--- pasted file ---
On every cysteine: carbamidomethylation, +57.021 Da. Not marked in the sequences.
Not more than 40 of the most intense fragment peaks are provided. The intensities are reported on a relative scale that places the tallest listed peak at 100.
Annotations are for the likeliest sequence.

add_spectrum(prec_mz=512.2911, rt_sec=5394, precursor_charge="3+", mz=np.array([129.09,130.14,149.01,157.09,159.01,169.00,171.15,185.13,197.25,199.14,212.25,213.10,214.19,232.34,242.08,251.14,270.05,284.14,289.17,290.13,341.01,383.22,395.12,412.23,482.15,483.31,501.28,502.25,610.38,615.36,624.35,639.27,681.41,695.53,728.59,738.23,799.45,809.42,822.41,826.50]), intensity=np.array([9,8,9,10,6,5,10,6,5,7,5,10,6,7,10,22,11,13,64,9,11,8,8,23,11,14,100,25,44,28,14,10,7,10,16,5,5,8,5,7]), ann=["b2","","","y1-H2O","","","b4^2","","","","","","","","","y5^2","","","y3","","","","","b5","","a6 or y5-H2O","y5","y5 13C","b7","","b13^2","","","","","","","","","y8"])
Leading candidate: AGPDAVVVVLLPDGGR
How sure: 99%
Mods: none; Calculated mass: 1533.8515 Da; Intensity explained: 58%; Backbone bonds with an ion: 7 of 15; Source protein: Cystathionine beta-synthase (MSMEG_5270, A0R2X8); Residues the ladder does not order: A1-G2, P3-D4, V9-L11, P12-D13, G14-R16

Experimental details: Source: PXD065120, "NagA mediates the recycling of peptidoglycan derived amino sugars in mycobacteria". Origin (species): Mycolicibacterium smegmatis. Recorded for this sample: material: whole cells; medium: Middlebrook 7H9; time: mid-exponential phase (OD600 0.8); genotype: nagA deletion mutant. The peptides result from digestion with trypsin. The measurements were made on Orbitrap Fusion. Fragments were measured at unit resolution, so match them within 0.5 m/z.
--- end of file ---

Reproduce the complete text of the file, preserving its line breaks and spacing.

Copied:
On every cysteine: carbamidomethylation, +57.021 Da. Not marked in the sequences.
Not more than 40 of the most intense fragment peaks are provided. The intensities are reported on a relative scale that places the tallest listed peak at 100.
Annotations are for the likeliest sequence.

add_spectrum(prec_mz=512.2911, rt_sec=5394, precursor_charge="3+", mz=np.array([129.09,130.14,149.01,157.09,159.01,169.00,171.15,185.13,197.25,199.14,212.25,213.10,214.19,232.34,242.08,251.14,270.05,284.14,289.17,290.13,341.01,383.22,395.12,412.23,482.15,483.31,501.28,502.25,610.38,615.36,624.35,639.27,681.41,695.53,728.59,738.23,799.45,809.42,822.41,826.50]), intensity=np.array([9,8,9,10,6,5,10,6,5,7,5,10,6,7,10,22,11,13,64,9,11,8,8,23,11,14,100,25,44,28,14,10,7,10,16,5,5,8,5,7]), ann=["b2","","","y1-H2O","","","b4^2","","","","","","","","","y5^2","","","y3","","","","","b5","","a6 or y5-H2O","y5","y5 13C","b7","","b13^2","","","","","","","","","y8"])
Leading candidate: AGPDAVVVVLLPDGGR
How sure: 99%
Mods: none; Calculated mass: 1533.8515 Da; Intensity explained: 58%; Backbone bonds with an ion: 7 of 15; Source protein: Cystathionine beta-synthase (MSMEG_5270, A0R2X8); Residues the ladder does not order: A1-G2, P3-D4, V9-L11, P12-D13, G14-R16

Experimental details: Source: PXD065120, "NagA mediates the recycling of peptidoglycan derived amino sugars in mycobacteria". Origin (species): Mycolicibacterium smegmatis. Recorded for this sample: material: whole cells; medium: Middlebrook 7H9; time: mid-exponential phase (OD600 0.8); genotype: nagA deletion mutant. The peptides result from digestion with trypsin. The measurements were made on Orbitrap Fusion. Fragments were measured at unit resolution, so match them within 0.5 m/z.